by Dr. Sarah Payne, DLINQ Instructional Designer
Like many people, the COVID-19 pandemic has forced me to rely on the internet more than usual. Particularly during the early months of 2020, my work, entertainment, and social connections mainly happened in virtual spaces. As quarantine and lockdowns curbed transportation, global carbon emissions fell by 6.4%. Although I drove and flew less (or not at all) my Zoom calls and Netflix binges still contributed to my overall carbon footprint. In the first post of this Digital Detox, Dr. Amy Collier writes “The Internet is not ethereal, even though we use such language as ‘in the cloud’ that obscures the very physical nature of the web, and its impacts on the environment.” Our online actions are powered by data centers, hulking structures that require vast amounts of energy, which is often non-renewable. Yet data centers and their environmental impact are not inevitable. Mindfulness about our own online energy usage and more importantly, collective action at the local level, can help limit the environmental impacts of data centers.
To wrap my head around what a data center actually is, I found it helpful to consider what they typically contain: routers, switches, firewalls, storage systems, servers, and application-delivery controllers. To support the hardware and software, data centers also need power subsystems, uninterruptible power supplies (UPS), ventilation, cooling systems, fire suppression, backup generators, and connections to external networks. As of 2020, there were roughly 600 ‘hyperscale” data centers globally, most of them operated by Amazon, Google, and Microsoft. The U.S. also has at least 1800 colocation data centers, which are smaller but often more energy inefficient structures.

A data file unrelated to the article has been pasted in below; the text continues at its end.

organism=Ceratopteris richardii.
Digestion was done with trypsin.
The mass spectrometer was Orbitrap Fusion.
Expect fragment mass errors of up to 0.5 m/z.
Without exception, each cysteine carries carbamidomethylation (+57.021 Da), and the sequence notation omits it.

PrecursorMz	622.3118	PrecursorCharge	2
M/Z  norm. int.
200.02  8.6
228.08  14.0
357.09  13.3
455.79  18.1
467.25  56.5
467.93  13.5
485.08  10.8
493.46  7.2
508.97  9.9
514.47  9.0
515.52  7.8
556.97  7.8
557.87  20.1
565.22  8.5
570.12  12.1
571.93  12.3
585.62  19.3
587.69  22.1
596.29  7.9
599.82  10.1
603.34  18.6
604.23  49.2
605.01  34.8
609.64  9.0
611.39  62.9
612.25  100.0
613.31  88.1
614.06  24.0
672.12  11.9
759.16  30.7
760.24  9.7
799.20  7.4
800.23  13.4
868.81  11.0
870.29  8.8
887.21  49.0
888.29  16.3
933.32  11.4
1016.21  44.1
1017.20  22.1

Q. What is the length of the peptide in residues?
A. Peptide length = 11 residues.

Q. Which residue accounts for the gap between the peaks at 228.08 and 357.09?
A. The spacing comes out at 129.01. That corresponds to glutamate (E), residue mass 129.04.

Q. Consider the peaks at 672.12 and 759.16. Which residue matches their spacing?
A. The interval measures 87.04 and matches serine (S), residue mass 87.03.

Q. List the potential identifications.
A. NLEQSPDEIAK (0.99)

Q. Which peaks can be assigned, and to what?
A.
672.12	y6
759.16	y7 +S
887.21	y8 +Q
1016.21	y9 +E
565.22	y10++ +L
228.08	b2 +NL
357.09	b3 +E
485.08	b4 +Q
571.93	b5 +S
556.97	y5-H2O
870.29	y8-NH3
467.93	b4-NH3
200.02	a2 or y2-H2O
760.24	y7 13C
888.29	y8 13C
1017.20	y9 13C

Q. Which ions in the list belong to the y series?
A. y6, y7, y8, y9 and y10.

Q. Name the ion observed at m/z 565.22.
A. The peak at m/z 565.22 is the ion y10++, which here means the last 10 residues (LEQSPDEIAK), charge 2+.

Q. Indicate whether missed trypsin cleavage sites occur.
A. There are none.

If you’ve ever left your phone in a hot car for too long, you know that technology doesn’t do well in the heat. The same applies to data centers: they must be kept cool in order to function. One approach has been to build data centers in locations with colder climates, reducing the cooling needs. Nordic countries, for example, have seen an influx of data centers because their colder climates ostensibly reduce energy costs. Yet as Iceland and Denmark have seen, data centers still require vast amounts of electricity. As some critics note, this electricity should be used to support greener initiatives such as electric cars rather than being monopolized by tech corporations.
Despite the cooling demands, most data center locations are based on proximity to customers and infrastructure, land cost, tax incentives, and low-cost electricity according to researchers from Virginia Tech. As a result, roughly one fifth of data centers in the U.S. rely on moderately to highly stressed watersheds, mostly in Western regions. The average data center uses 3-5 million gallons of water per day. That’s equivalent to a city of 30-50k people. Due to climate change, droughts, and fires, water is becoming an increasingly precious resource. Yet according to Newsha Ajami, director of urban water policy at Stanford’s Woods Institute for the Environment, “we often overlook the communities impacted [by data centers]. If it was a wealthy community, maybe they wouldn’t allow the data centers to be built in their backyard.” Data centers contribute to climate change, but those effects aren’t felt equally by everyone. Instead, marginalized communities who already endure a disproportionate amount of climate change disruption are asked to shoulder even more of the burden.